Accessibly written, this interdisciplinary book reviews theory and research on the characteristics of sexual desire, the individual physical and mental factors that influence the experience of sexual desire (hormones, age, gender, beliefs, mood), the various partner characteristics that incite sexual desire (attractiveness) and the association between sexual desire and interpersonal, relational events and experiences (romantic love). The book concludes with an examination of the personal, interpersonal and societal implications of sexual desire. Throughout, the authors draw on findings from their own body of research on sexual and romantic attraction, as well as on an extensive review of the relevant social, behavioural and medical science

Sexual Desire and Romantic Love

Sexual desire and romantic love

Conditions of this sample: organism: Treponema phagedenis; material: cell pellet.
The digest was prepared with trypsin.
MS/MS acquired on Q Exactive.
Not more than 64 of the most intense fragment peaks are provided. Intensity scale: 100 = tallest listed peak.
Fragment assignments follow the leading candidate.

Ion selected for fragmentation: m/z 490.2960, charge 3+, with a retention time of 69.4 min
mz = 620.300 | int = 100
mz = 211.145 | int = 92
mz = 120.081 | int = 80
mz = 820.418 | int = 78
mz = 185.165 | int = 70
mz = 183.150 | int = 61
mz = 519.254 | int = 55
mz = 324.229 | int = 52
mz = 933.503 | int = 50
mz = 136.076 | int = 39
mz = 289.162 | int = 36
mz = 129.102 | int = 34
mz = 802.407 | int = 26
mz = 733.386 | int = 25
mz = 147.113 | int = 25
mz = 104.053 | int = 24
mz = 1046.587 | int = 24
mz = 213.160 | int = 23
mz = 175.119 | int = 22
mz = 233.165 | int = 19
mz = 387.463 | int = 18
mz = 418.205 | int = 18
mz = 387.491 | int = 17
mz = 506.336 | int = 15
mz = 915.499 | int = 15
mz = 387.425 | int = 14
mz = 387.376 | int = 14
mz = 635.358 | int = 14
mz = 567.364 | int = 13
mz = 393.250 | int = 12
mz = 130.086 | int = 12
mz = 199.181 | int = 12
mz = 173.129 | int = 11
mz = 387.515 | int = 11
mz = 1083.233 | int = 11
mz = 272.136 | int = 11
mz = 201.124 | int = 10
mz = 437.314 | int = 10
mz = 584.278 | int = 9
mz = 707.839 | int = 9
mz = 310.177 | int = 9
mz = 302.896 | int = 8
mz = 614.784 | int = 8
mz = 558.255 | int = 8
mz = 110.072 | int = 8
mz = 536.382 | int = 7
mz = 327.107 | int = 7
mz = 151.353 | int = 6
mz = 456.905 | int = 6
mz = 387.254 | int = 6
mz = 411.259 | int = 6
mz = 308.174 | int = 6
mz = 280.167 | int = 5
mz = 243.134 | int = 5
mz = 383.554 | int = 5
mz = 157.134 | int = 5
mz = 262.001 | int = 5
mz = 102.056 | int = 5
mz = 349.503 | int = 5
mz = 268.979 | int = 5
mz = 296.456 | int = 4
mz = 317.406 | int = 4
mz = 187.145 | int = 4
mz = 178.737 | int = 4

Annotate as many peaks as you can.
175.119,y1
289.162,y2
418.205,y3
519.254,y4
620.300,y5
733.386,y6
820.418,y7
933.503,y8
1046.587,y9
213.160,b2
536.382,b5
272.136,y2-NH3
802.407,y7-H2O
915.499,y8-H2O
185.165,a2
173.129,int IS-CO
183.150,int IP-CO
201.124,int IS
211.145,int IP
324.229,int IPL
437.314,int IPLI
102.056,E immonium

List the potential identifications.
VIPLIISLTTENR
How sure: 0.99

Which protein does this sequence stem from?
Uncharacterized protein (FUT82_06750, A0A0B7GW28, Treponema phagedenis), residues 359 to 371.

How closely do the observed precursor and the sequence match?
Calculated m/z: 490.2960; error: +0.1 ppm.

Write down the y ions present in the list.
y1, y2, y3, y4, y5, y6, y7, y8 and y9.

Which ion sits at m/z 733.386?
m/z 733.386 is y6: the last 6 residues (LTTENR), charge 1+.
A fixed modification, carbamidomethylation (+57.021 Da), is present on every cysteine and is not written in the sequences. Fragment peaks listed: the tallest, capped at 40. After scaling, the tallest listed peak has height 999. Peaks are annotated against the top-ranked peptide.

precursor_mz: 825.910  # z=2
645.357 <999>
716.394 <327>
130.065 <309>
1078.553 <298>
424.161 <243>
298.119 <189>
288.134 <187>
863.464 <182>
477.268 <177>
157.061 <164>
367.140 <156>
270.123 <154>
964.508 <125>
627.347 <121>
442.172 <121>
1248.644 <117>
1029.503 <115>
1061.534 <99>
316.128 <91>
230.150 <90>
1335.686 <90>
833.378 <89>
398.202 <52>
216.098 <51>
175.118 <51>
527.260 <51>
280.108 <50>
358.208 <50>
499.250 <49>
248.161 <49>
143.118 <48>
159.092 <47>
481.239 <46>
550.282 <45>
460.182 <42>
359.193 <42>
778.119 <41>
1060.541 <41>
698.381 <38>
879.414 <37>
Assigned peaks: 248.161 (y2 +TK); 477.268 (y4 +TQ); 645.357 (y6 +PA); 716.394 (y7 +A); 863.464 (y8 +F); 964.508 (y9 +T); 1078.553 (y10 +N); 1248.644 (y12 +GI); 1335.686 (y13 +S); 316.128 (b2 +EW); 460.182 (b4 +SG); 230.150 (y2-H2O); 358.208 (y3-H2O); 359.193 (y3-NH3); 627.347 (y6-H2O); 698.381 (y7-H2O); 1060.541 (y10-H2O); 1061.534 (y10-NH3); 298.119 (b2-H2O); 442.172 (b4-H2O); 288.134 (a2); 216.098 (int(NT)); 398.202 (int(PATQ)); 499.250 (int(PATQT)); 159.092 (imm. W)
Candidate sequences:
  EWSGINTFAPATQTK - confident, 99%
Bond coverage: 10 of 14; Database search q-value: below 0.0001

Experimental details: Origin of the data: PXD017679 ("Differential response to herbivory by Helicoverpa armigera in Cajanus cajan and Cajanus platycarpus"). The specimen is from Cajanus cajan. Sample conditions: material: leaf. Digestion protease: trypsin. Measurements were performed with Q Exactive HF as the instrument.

As we have noted in several places in this book, anecdotal clinical evidence as well as a growing number of empirical investigations suggest that the waxing and waning of sexual desire in a relationship reflects how well a couple is functioning in other, nonsexual relational areas. Some clinicians, in fact, argue that sexual desire is caused by feelings of romantic love. For example, Kaplan (1979) proposes that “love is the best aphrodisiac discovered so far” (p. 61), a belief echoed by Levine (1982). Ironically, social psychologists are now exploring the possibility that sexual desire actually causes romantic love (or that it is a necessary although not sufficient condition for the experience of romantic love). In this ...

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